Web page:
Developmental Cognitive Neuroscience
Lab of Adele Diamond
Ling, D.S., Wong, C., & Diamond, A. (submitted). Double dissociation: Integrating color and shape aids conditional discrimination even though separating them aids card sorting. Developmental Psychology.
Diamond, A., & Ling, D. S. (2018). Aerobic-exercise and resistance-training interventions have been among the least effective ways to improve executive functions of any method tried thus far. Developmental Cognitive Neuroscience. [Epub 14 June 2018 ahead of print] doi.org/10.1016/j.dcn.2018.05.001
- The article was chosen as a “must-read” for anyone interested in the association between chronic physical activity engagement and cognitive control:
Eliakim, A., Falk, B., Armstrong, N., Baptista, F., Behm, D. G., Dror, N., ... & Nemet, D. (2019). Expert’s Choice: 2018’s Most Exciting Research in the Field of Pediatric Exercise Science. Pediatric Exercise Science, 31, 1-27. doi.org/10.1123/pes.2019-0010
Ling, D., Tibbetts, G., & Scharfe, E. (2017). Once upon a time: Lessons learned from the benefits of Parent-Child Mother Goose. Child Welfare, 95, 9-31 (pdf)
Diamond, A., & Ling, D. S. (2016). Conclusions about interventions, programs, and approaches for improving executive functions that appear justified and those that, despite much hype, do not. Developmental Cognitive Neuroscience, 18, 34-48. doi:10.1016/j.dcn.2015.11.005 NIHMS:743147 (abstract) (pdf)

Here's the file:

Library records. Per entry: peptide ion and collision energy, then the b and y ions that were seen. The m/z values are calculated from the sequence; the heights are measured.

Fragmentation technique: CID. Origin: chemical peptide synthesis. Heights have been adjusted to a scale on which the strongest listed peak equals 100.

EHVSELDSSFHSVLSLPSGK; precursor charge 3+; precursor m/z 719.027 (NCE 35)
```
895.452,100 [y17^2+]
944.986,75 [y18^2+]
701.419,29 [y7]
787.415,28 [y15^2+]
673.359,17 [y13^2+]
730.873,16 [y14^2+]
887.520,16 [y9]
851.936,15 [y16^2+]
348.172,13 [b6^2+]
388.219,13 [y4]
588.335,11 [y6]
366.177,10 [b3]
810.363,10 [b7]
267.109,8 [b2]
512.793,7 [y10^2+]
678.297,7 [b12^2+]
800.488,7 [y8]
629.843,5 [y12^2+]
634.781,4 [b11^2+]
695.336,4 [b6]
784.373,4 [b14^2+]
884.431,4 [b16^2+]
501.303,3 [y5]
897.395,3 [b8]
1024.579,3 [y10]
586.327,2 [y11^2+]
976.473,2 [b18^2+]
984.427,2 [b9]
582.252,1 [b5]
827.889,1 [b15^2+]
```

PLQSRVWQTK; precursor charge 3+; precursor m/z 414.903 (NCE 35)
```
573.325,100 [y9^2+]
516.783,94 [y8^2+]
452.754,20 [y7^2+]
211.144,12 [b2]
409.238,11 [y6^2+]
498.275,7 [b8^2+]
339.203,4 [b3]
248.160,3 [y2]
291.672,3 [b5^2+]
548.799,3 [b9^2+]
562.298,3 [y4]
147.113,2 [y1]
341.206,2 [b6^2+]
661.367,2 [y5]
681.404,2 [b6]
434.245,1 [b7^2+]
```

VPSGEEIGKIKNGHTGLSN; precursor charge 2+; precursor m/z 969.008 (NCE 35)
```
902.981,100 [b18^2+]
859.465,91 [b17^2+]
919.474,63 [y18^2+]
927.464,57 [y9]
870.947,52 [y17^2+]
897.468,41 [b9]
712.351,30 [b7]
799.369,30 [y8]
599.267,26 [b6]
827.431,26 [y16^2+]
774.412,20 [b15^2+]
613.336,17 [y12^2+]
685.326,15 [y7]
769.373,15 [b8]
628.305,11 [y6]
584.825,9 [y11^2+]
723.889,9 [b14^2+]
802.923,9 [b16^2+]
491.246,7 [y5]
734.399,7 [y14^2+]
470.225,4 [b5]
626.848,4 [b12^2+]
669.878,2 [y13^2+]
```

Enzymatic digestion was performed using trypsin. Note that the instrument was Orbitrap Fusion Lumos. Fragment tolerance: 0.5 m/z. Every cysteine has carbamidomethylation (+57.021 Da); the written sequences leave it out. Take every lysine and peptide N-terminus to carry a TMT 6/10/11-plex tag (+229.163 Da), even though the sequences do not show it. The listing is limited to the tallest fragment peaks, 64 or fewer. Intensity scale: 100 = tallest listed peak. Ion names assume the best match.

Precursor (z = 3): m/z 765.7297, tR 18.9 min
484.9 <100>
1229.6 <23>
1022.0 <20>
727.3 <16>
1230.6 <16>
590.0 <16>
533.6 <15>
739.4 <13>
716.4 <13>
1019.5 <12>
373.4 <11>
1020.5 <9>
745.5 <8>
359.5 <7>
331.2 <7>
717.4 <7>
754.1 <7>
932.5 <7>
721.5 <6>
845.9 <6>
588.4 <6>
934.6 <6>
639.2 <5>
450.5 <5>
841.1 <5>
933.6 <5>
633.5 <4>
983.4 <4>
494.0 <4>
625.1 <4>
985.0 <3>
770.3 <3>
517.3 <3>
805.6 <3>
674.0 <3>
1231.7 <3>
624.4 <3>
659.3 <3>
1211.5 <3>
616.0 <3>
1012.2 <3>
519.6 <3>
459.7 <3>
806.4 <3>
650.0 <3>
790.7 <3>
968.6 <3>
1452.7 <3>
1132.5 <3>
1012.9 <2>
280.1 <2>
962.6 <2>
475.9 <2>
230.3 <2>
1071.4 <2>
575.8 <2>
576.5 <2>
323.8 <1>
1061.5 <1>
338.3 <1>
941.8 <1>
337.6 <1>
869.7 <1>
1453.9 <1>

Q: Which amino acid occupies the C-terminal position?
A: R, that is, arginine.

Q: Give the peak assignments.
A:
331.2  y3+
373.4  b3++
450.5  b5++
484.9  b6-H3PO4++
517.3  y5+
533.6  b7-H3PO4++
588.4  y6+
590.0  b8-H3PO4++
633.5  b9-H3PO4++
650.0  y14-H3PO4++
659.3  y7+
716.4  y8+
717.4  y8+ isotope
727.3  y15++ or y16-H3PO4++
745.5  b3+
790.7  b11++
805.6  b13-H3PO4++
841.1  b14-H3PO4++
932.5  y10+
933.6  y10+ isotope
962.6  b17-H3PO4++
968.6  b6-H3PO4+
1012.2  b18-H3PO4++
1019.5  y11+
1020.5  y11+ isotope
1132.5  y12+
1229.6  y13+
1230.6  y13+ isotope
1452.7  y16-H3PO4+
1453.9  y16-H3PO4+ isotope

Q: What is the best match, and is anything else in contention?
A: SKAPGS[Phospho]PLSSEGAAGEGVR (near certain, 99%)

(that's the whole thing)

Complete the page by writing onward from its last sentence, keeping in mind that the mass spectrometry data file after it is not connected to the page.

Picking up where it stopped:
Ling, D. S., Wong, C. D., Diamond, A. (2016). Do children need reminders on the Day-Night task, or simply some way to prevent them from responding too quickly? Cognitive Development, 37, 67-72 doi:10.1016/j.cogdev.2015.10.003 PMID:4776648 NIHMS:736453 (abstract) (pdf)
Im-Bolter, N., Johnson, J., Ling, D., & Pascual-Leone, J. (2015). Inhibition: Mental control process or mental resource? Journal of Cognition and Development, 16, 666-681. doi:10.1080/15248372.2014.930743 (pdf)
Im-Bolter, N., Zadeh, Z. Y., & Ling, D. (2013). Parenting beliefs and academic achievement: The mediating role of language. Early Child Development and Care, 183, 1811-1826. doi:10.1080/03004430.2012.755964 (pdf)
Diamond, A. & Ling, D.S. (in press). Fundamental questions surrounding efforts to improve executive functions (including working memory). In M. Bunting, J. Novick, M. Dougherty & R. W. Engle (Eds.), An integrative approach to cognitive and working memory training: Perspectives from psychology, neuroscience, and human development. New York, NY: Oxford University Press..